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CNCM Seminar: Dr. Edward Zagha
March 1, 2022 @ 10:00 a.m. - 11:00 a.m.Free
Neural mechanisms of target stimulus selection and distractor stimulus suppression
Join the UCI Center for Neural Circuit Mapping in a Hybrid (Virtual and In-Person) Seminar featuring Edward Zagha, MD, PhD from UC Riverside.
Those who wish to attend in person will receive details upon registration.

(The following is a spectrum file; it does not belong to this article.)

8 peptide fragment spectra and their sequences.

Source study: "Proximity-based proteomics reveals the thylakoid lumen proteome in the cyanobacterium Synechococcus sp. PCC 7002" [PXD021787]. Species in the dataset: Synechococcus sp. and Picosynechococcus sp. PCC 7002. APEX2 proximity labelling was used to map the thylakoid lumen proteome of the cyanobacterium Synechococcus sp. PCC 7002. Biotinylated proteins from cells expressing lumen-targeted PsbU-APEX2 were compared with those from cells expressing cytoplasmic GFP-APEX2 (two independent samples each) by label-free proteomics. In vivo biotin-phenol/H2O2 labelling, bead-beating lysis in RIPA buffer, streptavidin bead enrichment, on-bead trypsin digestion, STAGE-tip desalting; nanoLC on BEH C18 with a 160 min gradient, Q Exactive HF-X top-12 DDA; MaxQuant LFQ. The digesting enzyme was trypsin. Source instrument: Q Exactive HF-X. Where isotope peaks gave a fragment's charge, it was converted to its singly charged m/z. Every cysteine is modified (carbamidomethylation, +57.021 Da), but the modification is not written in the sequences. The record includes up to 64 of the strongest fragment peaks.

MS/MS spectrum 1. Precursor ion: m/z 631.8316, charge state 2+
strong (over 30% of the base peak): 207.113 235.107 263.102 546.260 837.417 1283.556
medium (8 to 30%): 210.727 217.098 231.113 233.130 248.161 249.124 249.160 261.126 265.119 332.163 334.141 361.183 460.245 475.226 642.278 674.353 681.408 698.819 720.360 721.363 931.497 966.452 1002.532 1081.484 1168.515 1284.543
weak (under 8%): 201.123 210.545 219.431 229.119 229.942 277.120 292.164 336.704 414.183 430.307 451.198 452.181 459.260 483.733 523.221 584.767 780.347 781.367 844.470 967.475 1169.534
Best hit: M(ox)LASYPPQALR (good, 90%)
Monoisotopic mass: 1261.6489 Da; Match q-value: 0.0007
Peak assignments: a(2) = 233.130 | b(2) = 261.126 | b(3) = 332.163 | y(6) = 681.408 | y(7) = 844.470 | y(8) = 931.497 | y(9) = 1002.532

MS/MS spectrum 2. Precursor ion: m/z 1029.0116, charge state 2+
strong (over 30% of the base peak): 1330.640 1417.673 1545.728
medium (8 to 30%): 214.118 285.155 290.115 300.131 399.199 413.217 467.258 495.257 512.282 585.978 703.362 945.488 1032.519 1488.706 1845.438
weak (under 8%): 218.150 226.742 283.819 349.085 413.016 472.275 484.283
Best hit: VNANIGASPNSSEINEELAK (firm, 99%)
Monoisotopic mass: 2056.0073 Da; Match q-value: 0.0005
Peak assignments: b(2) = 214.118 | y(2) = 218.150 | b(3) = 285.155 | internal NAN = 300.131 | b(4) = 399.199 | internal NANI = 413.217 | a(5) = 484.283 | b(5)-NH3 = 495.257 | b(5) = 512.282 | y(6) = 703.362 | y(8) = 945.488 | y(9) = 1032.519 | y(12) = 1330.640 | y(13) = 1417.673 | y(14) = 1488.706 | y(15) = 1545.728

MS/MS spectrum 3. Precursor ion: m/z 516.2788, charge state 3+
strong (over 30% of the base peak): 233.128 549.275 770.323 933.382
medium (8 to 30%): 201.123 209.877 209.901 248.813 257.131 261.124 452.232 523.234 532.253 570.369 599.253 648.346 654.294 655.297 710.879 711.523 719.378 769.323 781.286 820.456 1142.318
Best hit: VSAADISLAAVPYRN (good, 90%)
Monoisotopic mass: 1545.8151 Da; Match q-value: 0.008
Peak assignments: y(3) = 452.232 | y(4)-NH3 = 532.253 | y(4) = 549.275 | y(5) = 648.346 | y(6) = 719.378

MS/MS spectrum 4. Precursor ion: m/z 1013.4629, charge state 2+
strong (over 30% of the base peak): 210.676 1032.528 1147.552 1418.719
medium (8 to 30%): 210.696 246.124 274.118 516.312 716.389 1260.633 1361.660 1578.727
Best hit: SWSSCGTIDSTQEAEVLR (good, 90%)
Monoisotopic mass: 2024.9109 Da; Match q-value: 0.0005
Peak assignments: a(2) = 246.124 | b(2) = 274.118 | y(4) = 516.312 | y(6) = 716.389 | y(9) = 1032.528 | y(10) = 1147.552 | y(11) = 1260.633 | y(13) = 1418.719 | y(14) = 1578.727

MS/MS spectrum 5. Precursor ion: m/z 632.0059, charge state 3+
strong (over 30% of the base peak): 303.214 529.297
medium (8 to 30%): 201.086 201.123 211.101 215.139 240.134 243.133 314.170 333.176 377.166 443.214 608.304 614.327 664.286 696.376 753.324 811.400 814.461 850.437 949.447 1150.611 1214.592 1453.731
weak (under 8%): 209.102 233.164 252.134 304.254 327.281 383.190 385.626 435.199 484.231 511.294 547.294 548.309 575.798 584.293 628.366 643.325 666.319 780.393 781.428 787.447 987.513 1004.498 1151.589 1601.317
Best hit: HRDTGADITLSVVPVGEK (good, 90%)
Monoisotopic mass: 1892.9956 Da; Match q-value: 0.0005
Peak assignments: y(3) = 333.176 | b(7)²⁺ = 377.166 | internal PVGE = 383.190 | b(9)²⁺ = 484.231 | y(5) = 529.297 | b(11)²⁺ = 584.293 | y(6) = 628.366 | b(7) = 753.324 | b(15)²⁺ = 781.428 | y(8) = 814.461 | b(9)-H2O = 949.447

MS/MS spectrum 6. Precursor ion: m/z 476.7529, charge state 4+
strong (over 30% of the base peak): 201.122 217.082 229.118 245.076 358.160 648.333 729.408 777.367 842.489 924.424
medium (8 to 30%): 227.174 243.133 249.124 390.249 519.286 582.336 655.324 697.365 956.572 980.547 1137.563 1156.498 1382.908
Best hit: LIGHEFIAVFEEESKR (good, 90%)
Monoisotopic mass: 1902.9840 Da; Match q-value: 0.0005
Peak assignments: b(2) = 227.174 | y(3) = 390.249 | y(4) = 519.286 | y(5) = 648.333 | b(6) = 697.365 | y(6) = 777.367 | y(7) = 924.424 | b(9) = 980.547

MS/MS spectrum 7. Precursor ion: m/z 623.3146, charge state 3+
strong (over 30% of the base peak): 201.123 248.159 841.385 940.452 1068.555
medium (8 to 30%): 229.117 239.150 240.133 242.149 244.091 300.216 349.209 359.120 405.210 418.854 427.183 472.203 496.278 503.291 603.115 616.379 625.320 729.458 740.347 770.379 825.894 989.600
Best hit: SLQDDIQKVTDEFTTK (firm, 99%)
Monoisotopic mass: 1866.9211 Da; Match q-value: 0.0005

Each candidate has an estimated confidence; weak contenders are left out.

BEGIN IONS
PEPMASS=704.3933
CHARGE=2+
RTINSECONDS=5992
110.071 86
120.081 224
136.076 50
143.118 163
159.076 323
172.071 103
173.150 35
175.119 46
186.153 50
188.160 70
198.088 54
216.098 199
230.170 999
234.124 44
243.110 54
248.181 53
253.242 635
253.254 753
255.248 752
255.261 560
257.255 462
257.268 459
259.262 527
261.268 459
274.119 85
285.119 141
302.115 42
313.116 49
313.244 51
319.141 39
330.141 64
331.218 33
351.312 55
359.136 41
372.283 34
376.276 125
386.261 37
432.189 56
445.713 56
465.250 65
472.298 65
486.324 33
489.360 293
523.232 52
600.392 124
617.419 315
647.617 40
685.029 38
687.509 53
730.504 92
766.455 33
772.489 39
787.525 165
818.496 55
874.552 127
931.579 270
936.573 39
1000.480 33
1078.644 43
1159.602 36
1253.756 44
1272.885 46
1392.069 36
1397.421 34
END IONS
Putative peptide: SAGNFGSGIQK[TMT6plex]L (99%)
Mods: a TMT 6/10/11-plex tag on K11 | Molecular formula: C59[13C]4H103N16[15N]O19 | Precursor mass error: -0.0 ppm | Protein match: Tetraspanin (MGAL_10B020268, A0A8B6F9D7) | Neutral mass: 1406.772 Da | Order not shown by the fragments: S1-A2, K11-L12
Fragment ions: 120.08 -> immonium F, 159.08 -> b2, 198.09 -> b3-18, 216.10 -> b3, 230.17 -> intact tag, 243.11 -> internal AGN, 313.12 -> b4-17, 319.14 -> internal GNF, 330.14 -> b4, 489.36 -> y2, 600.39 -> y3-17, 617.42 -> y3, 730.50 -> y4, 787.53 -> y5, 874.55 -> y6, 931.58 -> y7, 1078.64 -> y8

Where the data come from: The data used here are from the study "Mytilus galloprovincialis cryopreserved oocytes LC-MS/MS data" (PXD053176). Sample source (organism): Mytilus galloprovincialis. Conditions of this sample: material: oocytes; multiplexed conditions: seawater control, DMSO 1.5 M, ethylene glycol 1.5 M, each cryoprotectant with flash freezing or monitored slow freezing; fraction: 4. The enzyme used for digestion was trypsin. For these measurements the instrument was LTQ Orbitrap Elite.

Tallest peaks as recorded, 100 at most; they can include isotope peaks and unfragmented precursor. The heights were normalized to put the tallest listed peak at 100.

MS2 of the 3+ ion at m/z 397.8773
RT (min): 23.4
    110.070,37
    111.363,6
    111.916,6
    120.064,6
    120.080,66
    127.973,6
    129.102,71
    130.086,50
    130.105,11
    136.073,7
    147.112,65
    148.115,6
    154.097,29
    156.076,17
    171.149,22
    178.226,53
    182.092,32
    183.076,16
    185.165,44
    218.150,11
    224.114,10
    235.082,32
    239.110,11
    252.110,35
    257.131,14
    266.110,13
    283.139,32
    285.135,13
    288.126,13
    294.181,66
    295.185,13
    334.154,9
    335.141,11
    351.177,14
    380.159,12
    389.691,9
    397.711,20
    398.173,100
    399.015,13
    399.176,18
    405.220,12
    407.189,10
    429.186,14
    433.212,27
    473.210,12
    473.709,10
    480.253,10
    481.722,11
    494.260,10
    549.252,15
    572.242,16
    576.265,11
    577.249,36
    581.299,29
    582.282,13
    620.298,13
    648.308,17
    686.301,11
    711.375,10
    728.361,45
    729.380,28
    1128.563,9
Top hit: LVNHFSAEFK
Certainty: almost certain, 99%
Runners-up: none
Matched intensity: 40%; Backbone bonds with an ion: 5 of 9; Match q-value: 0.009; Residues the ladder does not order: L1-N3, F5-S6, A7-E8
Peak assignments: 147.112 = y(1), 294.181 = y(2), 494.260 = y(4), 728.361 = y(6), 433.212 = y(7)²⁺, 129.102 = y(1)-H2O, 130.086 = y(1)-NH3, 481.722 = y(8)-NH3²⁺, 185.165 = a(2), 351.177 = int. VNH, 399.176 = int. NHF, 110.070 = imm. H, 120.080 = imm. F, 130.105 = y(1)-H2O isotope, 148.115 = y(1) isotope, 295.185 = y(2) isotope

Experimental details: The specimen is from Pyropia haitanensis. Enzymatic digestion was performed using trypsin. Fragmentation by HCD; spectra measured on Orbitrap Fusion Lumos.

Goal-directed behavior requires the ability to respond to task-relevant target stimuli (selection) while inhibiting responses to extraneous distractor stimuli (suppression). To better understand the neural mechanisms underlying these processes, we trained mice in an operant whisker detection task in which they learned to respond to brief stimuli in one whisker field (target) and ignore identical stimuli in the opposite whisker field (distractor). We subsequently performed a range of neuronal recording and perturbation experiments in expert mice while they were performing this selective detection task. In this talk, I will present data from three studies related to the differential neural processing of target and distractor signals. First, I will demonstrate the robust attenuation of distractor-evoked responses downstream of primary somatosensory cortex (Aruljothi et al., 2020). Second, I will show that frontal cortex and dorsolateral striatum have highly similar task-related neuronal representations, and yet make drastically different functional contributions to target selection and distractor suppression. Third, I will provide evidence for a novel mechanism by which top-down signals from frontal cortex to sensory cortex contribute to target-distractor selectivity. Overall, these studies reveal cortical and subcortical mechanisms by which sensory signals are appropriately routed according to goal direction (Zagha 2020).